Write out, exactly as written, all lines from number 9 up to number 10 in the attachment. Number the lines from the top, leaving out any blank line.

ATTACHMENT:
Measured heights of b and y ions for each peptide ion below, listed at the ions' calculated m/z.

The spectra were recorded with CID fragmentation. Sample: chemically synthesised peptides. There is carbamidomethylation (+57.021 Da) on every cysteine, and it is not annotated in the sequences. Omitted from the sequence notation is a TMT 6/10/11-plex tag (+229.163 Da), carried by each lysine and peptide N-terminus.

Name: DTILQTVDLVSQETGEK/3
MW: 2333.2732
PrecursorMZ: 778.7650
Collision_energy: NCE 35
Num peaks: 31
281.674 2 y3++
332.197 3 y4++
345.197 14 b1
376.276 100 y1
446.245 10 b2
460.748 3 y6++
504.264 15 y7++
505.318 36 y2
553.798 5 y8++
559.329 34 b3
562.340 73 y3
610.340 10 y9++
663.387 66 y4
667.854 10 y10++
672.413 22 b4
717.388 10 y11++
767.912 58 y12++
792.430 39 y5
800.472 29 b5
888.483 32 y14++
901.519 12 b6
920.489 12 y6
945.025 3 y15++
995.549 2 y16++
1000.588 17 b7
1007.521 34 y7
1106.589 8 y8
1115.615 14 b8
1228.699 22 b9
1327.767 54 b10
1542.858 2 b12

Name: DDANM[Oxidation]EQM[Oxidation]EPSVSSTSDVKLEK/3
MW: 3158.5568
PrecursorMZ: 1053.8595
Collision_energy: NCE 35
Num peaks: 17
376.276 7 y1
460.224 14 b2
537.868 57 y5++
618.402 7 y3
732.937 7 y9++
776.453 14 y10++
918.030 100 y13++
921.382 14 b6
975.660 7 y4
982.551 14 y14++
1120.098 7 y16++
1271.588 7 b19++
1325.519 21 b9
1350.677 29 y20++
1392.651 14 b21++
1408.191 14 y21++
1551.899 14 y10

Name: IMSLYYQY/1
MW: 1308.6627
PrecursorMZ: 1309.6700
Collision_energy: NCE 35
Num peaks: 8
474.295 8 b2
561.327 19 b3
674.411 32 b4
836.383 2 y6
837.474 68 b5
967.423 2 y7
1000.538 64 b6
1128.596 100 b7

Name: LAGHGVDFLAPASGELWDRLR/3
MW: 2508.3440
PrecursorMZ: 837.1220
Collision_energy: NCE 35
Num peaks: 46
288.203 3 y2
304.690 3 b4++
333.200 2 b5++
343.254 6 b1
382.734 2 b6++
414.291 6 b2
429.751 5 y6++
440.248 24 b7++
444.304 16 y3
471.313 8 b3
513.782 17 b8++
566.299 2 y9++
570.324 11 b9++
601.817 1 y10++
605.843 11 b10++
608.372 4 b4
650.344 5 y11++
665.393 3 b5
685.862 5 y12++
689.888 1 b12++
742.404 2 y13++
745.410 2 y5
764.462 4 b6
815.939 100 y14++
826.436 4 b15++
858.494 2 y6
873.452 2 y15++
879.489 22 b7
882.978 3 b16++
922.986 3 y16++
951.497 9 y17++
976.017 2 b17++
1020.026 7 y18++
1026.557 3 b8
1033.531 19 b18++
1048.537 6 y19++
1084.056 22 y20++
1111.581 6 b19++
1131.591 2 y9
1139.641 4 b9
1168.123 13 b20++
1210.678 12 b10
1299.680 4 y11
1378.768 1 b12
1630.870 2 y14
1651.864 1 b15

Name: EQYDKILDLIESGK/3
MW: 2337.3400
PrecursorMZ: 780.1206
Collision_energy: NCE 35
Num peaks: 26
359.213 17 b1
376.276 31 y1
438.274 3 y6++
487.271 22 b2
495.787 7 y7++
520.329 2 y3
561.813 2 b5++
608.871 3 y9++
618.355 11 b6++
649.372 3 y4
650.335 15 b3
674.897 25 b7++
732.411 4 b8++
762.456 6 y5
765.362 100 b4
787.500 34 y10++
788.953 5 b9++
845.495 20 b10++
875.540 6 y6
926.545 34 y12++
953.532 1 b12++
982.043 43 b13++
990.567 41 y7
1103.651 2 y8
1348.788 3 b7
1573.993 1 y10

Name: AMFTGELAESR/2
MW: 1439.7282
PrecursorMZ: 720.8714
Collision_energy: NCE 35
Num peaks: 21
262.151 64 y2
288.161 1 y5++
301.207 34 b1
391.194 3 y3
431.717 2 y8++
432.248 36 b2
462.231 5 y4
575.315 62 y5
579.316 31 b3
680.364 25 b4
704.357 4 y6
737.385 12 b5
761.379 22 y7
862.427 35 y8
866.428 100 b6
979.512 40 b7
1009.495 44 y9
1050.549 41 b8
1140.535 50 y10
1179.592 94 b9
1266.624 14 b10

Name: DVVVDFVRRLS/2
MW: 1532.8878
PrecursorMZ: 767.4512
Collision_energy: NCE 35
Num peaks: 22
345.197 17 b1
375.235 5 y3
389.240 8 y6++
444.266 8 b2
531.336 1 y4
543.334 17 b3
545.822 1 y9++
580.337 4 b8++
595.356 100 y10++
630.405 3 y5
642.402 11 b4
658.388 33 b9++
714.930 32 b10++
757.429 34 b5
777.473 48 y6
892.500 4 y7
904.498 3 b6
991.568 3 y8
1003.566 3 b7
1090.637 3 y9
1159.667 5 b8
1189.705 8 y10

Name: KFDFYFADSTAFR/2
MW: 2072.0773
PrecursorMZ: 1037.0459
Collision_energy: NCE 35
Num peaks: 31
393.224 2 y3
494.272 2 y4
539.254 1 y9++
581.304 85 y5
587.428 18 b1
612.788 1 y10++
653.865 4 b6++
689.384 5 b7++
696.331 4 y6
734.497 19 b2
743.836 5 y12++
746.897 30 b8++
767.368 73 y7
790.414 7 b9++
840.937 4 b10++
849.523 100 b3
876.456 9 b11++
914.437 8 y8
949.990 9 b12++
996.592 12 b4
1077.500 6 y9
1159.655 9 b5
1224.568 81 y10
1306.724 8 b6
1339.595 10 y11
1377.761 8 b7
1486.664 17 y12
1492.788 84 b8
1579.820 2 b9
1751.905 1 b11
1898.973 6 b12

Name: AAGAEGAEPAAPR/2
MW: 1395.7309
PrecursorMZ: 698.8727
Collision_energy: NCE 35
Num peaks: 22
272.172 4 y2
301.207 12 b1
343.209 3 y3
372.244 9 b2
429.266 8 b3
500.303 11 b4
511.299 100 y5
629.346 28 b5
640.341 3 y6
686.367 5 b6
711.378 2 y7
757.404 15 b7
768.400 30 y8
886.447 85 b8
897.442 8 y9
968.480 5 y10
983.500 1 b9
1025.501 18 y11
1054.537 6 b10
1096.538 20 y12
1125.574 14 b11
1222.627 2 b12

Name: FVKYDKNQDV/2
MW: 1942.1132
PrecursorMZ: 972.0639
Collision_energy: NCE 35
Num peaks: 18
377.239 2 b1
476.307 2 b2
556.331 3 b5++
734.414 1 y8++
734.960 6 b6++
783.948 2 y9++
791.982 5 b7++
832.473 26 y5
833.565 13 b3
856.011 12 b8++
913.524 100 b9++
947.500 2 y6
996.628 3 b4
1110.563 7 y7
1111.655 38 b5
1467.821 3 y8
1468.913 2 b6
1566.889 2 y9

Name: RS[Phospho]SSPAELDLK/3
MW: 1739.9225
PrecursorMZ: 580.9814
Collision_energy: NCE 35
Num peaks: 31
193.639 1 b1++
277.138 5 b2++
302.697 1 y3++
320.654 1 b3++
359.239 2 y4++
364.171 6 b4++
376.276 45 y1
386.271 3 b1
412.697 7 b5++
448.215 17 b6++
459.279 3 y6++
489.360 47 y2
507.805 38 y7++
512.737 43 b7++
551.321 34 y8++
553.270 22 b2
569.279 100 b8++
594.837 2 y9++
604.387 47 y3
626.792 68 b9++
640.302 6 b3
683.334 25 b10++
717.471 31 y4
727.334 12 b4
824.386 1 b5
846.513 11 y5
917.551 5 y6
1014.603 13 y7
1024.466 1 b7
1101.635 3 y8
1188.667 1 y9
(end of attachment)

332.197 3 y4++
345.197 14 b1